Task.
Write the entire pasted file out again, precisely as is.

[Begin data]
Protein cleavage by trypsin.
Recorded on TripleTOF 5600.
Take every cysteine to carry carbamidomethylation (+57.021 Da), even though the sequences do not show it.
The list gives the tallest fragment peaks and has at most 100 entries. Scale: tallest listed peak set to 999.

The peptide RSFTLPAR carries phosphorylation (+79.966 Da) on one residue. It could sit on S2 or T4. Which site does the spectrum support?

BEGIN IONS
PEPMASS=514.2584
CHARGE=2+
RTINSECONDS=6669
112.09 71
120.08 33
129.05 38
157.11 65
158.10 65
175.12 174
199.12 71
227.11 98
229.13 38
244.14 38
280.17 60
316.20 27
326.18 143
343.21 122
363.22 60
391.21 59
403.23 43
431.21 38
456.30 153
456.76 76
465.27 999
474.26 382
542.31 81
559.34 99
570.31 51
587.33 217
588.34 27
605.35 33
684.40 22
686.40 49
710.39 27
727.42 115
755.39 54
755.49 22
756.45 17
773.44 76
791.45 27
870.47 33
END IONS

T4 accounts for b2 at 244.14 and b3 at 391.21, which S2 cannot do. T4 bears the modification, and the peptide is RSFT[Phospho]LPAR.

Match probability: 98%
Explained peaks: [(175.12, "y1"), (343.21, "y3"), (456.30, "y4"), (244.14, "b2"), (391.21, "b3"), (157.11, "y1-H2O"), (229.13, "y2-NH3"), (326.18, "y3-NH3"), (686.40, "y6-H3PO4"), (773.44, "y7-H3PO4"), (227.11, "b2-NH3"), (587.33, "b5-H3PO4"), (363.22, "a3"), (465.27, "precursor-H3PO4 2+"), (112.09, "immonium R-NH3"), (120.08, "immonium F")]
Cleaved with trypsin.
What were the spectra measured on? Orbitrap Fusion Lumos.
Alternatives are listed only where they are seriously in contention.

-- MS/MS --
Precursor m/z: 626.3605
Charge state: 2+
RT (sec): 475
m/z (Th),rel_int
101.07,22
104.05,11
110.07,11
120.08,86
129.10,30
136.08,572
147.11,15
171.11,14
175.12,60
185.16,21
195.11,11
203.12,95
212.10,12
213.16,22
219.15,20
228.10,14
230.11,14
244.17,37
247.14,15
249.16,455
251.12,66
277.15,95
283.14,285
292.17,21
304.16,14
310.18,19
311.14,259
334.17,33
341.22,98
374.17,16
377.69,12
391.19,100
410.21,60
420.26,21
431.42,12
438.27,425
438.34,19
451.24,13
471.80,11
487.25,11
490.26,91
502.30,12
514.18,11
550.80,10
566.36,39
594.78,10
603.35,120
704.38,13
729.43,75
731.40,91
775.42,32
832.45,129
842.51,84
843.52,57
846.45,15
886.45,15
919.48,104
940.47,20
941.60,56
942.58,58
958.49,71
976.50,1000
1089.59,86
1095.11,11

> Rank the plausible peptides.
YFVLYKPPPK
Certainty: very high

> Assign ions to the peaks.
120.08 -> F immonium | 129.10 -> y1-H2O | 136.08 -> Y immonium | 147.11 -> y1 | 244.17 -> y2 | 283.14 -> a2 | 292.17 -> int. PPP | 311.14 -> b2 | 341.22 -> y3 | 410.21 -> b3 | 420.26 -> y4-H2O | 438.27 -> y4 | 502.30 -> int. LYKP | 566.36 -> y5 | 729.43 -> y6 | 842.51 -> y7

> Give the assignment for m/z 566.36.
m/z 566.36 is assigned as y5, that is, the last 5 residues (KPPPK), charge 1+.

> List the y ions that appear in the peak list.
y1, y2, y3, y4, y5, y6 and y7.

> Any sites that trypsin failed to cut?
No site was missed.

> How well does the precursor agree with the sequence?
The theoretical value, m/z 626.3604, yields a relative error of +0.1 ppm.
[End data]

Protein cleavage by trypsin.
Recorded on TripleTOF 5600.
Take every cysteine to carry carbamidomethylation (+57.021 Da), even though the sequences do not show it.
The list gives the tallest fragment peaks and has at most 100 entries. Scale: tallest listed peak set to 999.

The peptide RSFTLPAR carries phosphorylation (+79.966 Da) on one residue. It could sit on S2 or T4. Which site does the spectrum support?

BEGIN IONS
PEPMASS=514.2584
CHARGE=2+
RTINSECONDS=6669
112.09 71
120.08 33
129.05 38
157.11 65
158.10 65
175.12 174
199.12 71
227.11 98
229.13 38
244.14 38
280.17 60
316.20 27
326.18 143
343.21 122
363.22 60
391.21 59
403.23 43
431.21 38
456.30 153
456.76 76
465.27 999
474.26 382
542.31 81
559.34 99
570.31 51
587.33 217
588.34 27
605.35 33
684.40 22
686.40 49
710.39 27
727.42 115
755.39 54
755.49 22
756.45 17
773.44 76
791.45 27
870.47 33
END IONS

T4 accounts for b2 at 244.14 and b3 at 391.21, which S2 cannot do. T4 bears the modification, and the peptide is RSFT[Phospho]LPAR.

Match probability: 98%
Explained peaks: [(175.12, "y1"), (343.21, "y3"), (456.30, "y4"), (244.14, "b2"), (391.21, "b3"), (157.11, "y1-H2O"), (229.13, "y2-NH3"), (326.18, "y3-NH3"), (686.40, "y6-H3PO4"), (773.44, "y7-H3PO4"), (227.11, "b2-NH3"), (587.33, "b5-H3PO4"), (363.22, "a3"), (465.27, "precursor-H3PO4 2+"), (112.09, "immonium R-NH3"), (120.08, "immonium F")]
Cleaved with trypsin.
What were the spectra measured on? Orbitrap Fusion Lumos.
Alternatives are listed only where they are seriously in contention.

-- MS/MS --
Precursor m/z: 626.3605
Charge state: 2+
RT (sec): 475
m/z (Th),rel_int
101.07,22
104.05,11
110.07,11
120.08,86
129.10,30
136.08,572
147.11,15
171.11,14
175.12,60
185.16,21
195.11,11
203.12,95
212.10,12
213.16,22
219.15,20
228.10,14
230.11,14
244.17,37
247.14,15
249.16,455
251.12,66
277.15,95
283.14,285
292.17,21
304.16,14
310.18,19
311.14,259
334.17,33
341.22,98
374.17,16
377.69,12
391.19,100
410.21,60
420.26,21
431.42,12
438.27,425
438.34,19
451.24,13
471.80,11
487.25,11
490.26,91
502.30,12
514.18,11
550.80,10
566.36,39
594.78,10
603.35,120
704.38,13
729.43,75
731.40,91
775.42,32
832.45,129
842.51,84
843.52,57
846.45,15
886.45,15
919.48,104
940.47,20
941.60,56
942.58,58
958.49,71
976.50,1000
1089.59,86
1095.11,11

> Rank the plausible peptides.
YFVLYKPPPK
Certainty: very high

> Assign ions to the peaks.
120.08 -> F immonium | 129.10 -> y1-H2O | 136.08 -> Y immonium | 147.11 -> y1 | 244.17 -> y2 | 283.14 -> a2 | 292.17 -> int. PPP | 311.14 -> b2 | 341.22 -> y3 | 410.21 -> b3 | 420.26 -> y4-H2O | 438.27 -> y4 | 502.30 -> int. LYKP | 566.36 -> y5 | 729.43 -> y6 | 842.51 -> y7

> Give the assignment for m/z 566.36.
m/z 566.36 is assigned as y5, that is, the last 5 residues (KPPPK), charge 1+.

> List the y ions that appear in the peak list.
y1, y2, y3, y4, y5, y6 and y7.

> Any sites that trypsin failed to cut?
No site was missed.

> How well does the precursor agree with the sequence?
The theoretical value, m/z 626.3604, yields a relative error of +0.1 ppm.